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 By: Emily Dodds and Jeremy McCormick       





The Erectheion is an important ancient Greek temple located in Athens. The temple was to replace the Archaic Athena temple that had been raised by the Persians and was the second most important temple found in Acropolis during Pericles’ building peiod . It was built north of the remains and was to be a composite shrine that honored the goddess Athena. The Erechtheion was started in 230 B.C.E. finished in 405 B.C.E. just before the fall of Athens to Sparta. It's located on the sight of a mythical contest said to have taken place between Poseidon, the sea god, and Athena. In this contest, Poseidon provided a salt-water well for the location by stabbing his trident into a rock, while Athena provided and olive tree and won the contest. The rock that Poseidon stabbed is now located in the North Porch of the Erechtheion. Some sources say that Mnesikles was the designer of the Erechtheion while others say the builder is unknown.  



The Erechtheion was built asymmetrically, which is very unique compared to the Doric Parthenon’s across the way and for a Greek temple in general. The structure is irregular because it reflects the need to incorporate the tomb of Kekrops and other shrines into one compound. The Erechtheion had to be built to conform on the slope of the hill because of the curvy terrain. Each side was set on different ground levels and had different characters. The builder however could not make it level or help this because it would affect the sacred sites.


Decorations and Shrines:

The Erechtheion had multiple functions including housing many shrines, like the wooden cult statue of Athena that was the center of the Panthenaic festival. This statue was placed inside the Erechtheion before the Persians attacked. One area of the Erechtheion has a sacred spring dedicated to the Erechtheion, a legendary King of Athens. During Erechtheus’ reign as king, Demeter was said to have helped the Athenians in the arts of growing crops and other vegetation. The Erechtheion also contains a memorial to Kekrops, the legendary founder of Athens. Kekrops was said to be half man, half serpent and to have judged the battle between Athena and Poseidon. The Erechtheion had friezes, which was a decorative band that went around the top part of a wall in a room. They were given special care, and made from specially picked dark blue limestone of Eleusis to contrast with the white Pentelic marble of the walls and columns.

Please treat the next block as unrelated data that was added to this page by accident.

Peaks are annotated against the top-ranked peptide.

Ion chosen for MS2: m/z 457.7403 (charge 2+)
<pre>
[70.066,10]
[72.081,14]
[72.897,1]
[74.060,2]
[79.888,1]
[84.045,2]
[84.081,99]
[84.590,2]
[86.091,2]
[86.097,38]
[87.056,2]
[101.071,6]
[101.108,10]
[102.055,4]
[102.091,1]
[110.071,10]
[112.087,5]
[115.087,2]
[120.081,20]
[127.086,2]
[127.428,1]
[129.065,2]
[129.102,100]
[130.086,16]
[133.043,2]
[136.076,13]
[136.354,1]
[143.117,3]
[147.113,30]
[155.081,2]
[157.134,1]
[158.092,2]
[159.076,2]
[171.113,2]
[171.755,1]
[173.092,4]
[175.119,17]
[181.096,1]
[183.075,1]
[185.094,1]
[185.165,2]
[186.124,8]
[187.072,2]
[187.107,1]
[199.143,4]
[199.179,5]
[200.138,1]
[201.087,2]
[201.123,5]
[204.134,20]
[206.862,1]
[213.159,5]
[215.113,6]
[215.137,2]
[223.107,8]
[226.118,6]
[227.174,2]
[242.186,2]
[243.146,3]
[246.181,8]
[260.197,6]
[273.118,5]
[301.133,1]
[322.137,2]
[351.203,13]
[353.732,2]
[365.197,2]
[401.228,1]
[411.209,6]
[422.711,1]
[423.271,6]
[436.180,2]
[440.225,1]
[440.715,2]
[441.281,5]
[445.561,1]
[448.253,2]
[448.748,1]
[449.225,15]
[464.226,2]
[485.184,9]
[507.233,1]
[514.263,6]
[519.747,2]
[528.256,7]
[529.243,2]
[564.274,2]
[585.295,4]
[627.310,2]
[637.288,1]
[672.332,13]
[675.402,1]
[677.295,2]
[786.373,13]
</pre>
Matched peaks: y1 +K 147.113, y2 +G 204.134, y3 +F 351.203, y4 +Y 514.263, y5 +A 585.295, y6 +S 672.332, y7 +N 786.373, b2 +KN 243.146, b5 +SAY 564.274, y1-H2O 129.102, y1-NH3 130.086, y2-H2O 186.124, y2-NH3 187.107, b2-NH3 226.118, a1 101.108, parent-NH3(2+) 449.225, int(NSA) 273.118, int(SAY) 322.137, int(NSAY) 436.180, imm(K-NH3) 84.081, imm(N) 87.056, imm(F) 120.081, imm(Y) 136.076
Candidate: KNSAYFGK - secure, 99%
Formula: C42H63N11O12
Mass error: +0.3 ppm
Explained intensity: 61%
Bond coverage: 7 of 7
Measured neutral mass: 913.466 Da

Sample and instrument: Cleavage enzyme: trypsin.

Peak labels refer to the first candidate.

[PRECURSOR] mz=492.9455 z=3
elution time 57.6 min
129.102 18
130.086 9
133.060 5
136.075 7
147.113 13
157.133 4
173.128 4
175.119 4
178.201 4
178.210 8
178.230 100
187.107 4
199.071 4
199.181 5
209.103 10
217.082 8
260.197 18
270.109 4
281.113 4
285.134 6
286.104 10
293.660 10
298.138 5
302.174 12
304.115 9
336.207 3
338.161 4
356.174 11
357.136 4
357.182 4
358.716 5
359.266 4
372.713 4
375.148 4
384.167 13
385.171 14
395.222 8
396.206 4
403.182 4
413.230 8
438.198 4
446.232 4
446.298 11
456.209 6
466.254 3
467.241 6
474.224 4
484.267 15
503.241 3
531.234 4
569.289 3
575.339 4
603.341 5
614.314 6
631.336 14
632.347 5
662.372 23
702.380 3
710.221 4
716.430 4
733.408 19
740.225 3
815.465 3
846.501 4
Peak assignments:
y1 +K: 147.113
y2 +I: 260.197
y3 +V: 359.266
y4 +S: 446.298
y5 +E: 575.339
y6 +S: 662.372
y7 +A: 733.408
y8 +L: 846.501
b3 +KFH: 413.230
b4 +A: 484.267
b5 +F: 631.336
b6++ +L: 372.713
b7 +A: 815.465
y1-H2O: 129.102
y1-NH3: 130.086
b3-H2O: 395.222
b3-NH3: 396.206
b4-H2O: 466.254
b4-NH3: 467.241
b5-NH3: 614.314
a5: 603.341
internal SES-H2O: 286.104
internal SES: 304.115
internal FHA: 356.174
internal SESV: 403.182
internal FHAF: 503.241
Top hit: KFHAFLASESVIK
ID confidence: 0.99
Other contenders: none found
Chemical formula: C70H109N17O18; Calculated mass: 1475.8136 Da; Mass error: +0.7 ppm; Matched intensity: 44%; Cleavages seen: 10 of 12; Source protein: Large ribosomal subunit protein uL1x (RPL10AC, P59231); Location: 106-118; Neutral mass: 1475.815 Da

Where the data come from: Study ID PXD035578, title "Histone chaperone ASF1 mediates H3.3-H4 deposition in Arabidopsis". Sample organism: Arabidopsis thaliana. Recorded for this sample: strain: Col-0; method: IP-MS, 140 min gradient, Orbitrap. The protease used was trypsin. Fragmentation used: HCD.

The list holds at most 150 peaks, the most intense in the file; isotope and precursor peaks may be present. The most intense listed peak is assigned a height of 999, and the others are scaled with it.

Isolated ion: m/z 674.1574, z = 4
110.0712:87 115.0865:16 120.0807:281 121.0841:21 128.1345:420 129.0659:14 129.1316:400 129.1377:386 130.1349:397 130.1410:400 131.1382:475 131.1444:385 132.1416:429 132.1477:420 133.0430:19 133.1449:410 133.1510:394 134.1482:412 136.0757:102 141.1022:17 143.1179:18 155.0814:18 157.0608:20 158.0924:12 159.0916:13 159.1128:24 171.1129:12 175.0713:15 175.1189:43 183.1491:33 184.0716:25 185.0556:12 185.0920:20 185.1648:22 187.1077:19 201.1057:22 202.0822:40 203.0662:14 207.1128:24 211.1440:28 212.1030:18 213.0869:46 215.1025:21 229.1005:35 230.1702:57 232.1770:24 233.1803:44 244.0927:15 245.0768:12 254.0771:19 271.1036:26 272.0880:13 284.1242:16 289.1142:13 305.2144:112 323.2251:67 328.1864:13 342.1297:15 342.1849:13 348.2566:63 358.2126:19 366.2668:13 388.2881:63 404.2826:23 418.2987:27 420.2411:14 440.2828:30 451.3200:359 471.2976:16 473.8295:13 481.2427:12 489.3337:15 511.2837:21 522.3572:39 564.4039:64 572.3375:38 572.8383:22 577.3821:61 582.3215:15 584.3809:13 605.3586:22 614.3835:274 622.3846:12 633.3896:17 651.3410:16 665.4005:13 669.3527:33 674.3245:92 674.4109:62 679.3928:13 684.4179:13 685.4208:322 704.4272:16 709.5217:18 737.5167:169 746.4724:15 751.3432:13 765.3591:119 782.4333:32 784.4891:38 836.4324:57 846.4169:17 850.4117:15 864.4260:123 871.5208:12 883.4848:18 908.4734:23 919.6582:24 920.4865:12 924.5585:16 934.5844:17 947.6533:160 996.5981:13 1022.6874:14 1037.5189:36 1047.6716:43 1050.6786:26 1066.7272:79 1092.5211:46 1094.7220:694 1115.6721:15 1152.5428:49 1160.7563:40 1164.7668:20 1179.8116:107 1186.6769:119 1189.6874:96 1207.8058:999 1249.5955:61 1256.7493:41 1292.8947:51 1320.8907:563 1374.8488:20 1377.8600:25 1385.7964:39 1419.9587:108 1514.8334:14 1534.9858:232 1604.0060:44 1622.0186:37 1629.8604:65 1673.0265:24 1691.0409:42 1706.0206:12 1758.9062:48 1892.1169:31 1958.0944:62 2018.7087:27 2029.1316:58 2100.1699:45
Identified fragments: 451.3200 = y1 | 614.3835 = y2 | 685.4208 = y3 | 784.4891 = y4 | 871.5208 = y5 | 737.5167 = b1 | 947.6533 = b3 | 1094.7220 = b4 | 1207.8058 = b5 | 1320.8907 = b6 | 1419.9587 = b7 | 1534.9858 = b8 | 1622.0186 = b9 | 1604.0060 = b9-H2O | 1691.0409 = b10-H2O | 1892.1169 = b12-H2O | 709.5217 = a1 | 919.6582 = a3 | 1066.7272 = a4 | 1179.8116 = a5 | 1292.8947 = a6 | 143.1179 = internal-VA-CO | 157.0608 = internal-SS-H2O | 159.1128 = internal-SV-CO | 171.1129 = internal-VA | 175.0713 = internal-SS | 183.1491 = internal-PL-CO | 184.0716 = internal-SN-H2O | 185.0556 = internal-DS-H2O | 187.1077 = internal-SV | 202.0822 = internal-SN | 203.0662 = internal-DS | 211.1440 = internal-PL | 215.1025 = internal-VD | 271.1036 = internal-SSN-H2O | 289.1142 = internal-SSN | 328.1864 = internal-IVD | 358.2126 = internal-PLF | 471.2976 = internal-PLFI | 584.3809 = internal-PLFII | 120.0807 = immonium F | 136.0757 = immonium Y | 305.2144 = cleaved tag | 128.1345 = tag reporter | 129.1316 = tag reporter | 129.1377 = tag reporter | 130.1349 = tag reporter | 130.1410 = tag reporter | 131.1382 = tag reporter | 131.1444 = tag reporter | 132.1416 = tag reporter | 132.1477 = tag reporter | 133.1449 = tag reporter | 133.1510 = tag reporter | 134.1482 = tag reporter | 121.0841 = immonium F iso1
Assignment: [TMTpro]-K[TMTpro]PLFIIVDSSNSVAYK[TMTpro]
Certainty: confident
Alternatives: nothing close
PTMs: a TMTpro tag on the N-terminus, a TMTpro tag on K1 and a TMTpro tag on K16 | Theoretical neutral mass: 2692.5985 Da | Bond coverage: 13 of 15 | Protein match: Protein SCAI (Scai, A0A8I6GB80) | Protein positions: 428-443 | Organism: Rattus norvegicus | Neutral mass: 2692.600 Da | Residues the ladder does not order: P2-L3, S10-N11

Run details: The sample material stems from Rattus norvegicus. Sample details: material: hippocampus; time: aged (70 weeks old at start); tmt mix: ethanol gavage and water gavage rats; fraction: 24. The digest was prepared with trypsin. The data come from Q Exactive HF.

The Porches:

The north and east porches symbolize Ionic form on the Erechtheion. The porches were constructed using the Ionic order, which is more complex and decorative than the Doric order.  The columns build up from the bottom and end in volute capitols, or spiral capitols. On the West end of the South side, there are six female figures acting as columns that are called caryatides that support the porch. These replace the Ionic columns.


The Porch of Maidens (displayed on the right):

The porch of maidens is on the south side of the temple and it faces the Parthenon’s. It is the most important feature of the Erechtheion in that they show the most detail and curves on the women supporting the roof from the floor. The Erechtheion has simple Doric capitols and it also has caryatids. On the Porch of the Maidens, the women are standing on one leg taking most of the weight, while the other leg is bent at the knee and laid on the ball of the foot. This in turn gives a sense of relaxed grace and gives the maidens an effortless look. Three maidens are standing on the left while the other three are standing on the right giving the porch a sense of symmetry and rhythm. The maidens are wearing a dress that falls vertically; the maiden’s hair is loosely tied up, but contains massive knots around the neck which makes the maidens appear natural and human.







Addiss, Stephen, et al. ART HISTORY REVISED EDITION VOLUME ONE. New York: Paul Gottlieb, Bud Therien, 1999. Shows us more information on Erechtheion and has a Egyptian art cover.

Stokstad, Marilyn. Art a Brief History Third Edition. New Jersey: n.p., n.d.

Tansey, Richard G., Koral and Fred S. Kleiner. ART THROUGH THE AGES Tenth Edition 1 Ancient Medieval, AND Non-European ART. Fort Worth, Texas: Ted Buchholz, n.d. More Detailed art book used to find more information on the Erechtheion Templ, Golden Cover, pages 154-156.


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